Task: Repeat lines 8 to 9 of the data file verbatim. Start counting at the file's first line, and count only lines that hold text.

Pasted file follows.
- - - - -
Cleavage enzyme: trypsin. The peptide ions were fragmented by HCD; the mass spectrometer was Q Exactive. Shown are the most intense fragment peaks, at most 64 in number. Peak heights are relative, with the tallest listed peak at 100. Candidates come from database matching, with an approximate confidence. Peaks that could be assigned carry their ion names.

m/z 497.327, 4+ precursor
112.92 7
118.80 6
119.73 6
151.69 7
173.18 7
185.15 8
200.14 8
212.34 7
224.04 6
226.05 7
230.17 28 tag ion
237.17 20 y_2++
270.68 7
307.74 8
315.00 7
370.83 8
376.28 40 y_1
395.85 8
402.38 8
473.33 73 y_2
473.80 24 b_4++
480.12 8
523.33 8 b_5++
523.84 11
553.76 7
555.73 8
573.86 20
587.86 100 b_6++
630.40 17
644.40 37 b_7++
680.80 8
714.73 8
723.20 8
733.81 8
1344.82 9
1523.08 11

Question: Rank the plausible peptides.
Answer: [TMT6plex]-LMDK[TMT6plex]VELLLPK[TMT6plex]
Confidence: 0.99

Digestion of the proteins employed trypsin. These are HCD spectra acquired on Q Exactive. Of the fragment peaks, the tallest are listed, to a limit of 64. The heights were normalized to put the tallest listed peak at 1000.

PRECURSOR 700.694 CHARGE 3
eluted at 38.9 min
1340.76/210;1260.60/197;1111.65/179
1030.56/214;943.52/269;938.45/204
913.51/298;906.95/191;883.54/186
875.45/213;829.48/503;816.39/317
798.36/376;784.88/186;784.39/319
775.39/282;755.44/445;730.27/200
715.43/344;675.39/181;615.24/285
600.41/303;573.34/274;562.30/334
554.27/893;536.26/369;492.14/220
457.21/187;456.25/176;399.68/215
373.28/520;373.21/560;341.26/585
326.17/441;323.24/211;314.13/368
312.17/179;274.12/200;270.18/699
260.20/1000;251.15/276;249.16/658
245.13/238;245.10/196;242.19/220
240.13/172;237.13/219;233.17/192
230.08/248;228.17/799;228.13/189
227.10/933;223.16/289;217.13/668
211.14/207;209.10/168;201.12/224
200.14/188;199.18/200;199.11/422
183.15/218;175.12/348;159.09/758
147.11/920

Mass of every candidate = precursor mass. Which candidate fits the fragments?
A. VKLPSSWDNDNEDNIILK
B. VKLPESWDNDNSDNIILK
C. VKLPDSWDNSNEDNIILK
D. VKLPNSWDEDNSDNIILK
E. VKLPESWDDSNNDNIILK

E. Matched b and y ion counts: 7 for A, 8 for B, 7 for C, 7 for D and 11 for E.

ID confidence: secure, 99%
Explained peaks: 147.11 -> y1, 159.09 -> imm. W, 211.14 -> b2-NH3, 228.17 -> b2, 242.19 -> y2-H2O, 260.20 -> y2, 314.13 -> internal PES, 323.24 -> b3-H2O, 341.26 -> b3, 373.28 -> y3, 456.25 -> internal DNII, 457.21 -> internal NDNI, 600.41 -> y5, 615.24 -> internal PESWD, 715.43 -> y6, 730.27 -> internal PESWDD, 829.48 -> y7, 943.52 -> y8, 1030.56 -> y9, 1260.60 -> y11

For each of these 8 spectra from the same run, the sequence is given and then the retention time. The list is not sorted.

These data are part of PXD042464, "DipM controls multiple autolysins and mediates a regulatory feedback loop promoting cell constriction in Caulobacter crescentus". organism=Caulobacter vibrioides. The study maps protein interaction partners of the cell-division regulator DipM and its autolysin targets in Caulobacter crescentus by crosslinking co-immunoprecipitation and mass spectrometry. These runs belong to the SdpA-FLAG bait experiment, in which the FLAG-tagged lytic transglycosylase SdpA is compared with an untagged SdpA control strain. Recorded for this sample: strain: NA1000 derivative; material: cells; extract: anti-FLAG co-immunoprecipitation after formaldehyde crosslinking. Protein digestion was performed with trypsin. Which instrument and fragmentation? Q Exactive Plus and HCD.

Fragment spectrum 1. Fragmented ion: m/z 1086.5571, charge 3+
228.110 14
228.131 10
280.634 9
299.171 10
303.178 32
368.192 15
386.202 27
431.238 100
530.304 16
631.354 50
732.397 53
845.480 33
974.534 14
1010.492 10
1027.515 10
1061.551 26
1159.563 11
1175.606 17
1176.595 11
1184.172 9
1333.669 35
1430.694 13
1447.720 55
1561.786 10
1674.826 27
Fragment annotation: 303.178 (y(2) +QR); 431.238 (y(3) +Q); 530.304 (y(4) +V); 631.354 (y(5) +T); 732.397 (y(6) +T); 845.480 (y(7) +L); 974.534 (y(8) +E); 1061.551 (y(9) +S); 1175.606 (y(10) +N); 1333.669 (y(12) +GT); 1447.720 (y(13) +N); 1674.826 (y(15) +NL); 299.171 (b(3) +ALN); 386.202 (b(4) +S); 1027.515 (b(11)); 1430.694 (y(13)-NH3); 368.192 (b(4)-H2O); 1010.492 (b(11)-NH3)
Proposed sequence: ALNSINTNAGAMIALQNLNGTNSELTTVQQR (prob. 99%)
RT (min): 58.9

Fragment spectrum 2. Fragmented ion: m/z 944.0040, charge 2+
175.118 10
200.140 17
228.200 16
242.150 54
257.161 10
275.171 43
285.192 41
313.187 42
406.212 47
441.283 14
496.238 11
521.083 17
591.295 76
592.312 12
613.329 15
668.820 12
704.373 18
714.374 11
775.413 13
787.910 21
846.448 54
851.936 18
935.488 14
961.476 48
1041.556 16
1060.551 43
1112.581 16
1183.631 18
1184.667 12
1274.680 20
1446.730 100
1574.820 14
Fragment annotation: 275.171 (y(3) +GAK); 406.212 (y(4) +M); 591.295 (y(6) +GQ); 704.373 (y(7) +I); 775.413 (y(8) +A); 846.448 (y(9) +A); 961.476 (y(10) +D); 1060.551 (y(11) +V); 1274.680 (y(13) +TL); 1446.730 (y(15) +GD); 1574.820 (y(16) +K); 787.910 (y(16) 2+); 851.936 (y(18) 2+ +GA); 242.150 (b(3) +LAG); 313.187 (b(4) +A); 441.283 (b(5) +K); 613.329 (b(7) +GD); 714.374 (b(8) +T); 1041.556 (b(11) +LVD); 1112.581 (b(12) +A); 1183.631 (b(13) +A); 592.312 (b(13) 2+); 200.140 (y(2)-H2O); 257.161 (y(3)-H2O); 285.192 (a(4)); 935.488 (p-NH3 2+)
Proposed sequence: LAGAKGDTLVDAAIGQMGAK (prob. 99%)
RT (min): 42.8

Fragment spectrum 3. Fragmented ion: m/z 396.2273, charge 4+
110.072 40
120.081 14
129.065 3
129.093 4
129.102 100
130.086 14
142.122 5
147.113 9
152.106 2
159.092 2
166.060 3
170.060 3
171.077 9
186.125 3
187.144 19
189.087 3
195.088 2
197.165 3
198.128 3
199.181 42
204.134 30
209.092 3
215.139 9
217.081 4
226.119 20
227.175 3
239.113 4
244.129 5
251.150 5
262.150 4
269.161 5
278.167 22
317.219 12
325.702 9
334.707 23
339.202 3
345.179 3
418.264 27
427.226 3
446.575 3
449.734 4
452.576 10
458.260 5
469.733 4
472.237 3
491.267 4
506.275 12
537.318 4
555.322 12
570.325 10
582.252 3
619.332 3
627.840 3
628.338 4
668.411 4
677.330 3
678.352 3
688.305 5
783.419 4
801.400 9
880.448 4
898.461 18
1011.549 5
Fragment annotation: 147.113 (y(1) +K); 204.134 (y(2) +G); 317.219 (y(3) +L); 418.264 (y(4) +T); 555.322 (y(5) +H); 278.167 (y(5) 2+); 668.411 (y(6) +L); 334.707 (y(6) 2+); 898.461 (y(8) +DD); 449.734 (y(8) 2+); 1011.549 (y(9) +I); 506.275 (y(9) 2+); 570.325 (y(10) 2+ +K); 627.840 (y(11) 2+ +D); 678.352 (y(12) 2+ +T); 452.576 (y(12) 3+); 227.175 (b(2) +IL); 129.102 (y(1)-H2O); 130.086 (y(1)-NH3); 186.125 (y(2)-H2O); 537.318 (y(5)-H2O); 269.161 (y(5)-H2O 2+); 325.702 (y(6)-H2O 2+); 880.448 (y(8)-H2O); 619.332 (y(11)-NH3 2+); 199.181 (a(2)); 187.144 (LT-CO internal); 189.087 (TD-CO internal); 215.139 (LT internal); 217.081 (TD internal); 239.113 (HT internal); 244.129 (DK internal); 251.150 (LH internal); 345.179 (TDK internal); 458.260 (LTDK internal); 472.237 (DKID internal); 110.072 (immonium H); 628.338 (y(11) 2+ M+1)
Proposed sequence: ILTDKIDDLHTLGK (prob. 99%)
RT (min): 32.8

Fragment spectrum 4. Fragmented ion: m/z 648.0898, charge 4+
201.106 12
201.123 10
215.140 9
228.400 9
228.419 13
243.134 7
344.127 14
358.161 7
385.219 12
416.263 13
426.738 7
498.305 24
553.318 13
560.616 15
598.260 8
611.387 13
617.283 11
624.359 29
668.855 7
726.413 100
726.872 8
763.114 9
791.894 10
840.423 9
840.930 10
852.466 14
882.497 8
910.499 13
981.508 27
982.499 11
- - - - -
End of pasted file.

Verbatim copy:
185.15 8
200.14 8